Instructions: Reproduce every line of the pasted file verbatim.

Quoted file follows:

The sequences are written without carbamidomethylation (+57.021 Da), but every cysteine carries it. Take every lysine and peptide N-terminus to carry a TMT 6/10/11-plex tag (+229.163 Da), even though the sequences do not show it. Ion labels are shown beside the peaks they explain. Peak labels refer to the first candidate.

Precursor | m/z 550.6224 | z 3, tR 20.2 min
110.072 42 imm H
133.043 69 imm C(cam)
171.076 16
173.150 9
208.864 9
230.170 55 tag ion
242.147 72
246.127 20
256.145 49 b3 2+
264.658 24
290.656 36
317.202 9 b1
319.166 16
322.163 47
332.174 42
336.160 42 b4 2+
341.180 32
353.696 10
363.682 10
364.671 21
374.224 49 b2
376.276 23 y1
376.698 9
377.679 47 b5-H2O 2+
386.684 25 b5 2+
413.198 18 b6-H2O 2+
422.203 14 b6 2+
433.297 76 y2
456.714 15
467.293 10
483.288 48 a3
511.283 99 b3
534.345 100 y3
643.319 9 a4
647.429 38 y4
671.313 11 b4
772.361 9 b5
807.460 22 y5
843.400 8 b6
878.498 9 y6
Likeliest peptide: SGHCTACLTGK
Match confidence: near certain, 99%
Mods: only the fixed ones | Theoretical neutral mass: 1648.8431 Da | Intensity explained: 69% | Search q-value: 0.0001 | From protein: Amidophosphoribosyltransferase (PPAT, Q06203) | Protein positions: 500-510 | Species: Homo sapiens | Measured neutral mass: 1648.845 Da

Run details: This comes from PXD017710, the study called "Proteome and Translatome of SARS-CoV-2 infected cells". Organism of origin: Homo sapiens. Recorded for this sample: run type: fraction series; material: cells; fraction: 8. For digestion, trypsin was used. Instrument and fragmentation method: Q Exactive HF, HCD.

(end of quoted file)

The sequences are written without carbamidomethylation (+57.021 Da), but every cysteine carries it. Take every lysine and peptide N-terminus to carry a TMT 6/10/11-plex tag (+229.163 Da), even though the sequences do not show it. Ion labels are shown beside the peaks they explain. Peak labels refer to the first candidate.

Precursor | m/z 550.6224 | z 3, tR 20.2 min
110.072 42 imm H
133.043 69 imm C(cam)
171.076 16
173.150 9
208.864 9
230.170 55 tag ion
242.147 72
246.127 20
256.145 49 b3 2+
264.658 24
290.656 36
317.202 9 b1
319.166 16
322.163 47
332.174 42
336.160 42 b4 2+
341.180 32
353.696 10
363.682 10
364.671 21
374.224 49 b2
376.276 23 y1
376.698 9
377.679 47 b5-H2O 2+
386.684 25 b5 2+
413.198 18 b6-H2O 2+
422.203 14 b6 2+
433.297 76 y2
456.714 15
467.293 10
483.288 48 a3
511.283 99 b3
534.345 100 y3
643.319 9 a4
647.429 38 y4
671.313 11 b4
772.361 9 b5
807.460 22 y5
843.400 8 b6
878.498 9 y6
Likeliest peptide: SGHCTACLTGK
Match confidence: near certain, 99%
Mods: only the fixed ones | Theoretical neutral mass: 1648.8431 Da | Intensity explained: 69% | Search q-value: 0.0001 | From protein: Amidophosphoribosyltransferase (PPAT, Q06203) | Protein positions: 500-510 | Species: Homo sapiens | Measured neutral mass: 1648.845 Da

Run details: This comes from PXD017710, the study called "Proteome and Translatome of SARS-CoV-2 infected cells". Organism of origin: Homo sapiens. Recorded for this sample: run type: fraction series; material: cells; fraction: 8. For digestion, trypsin was used. Instrument and fragmentation method: Q Exactive HF, HCD.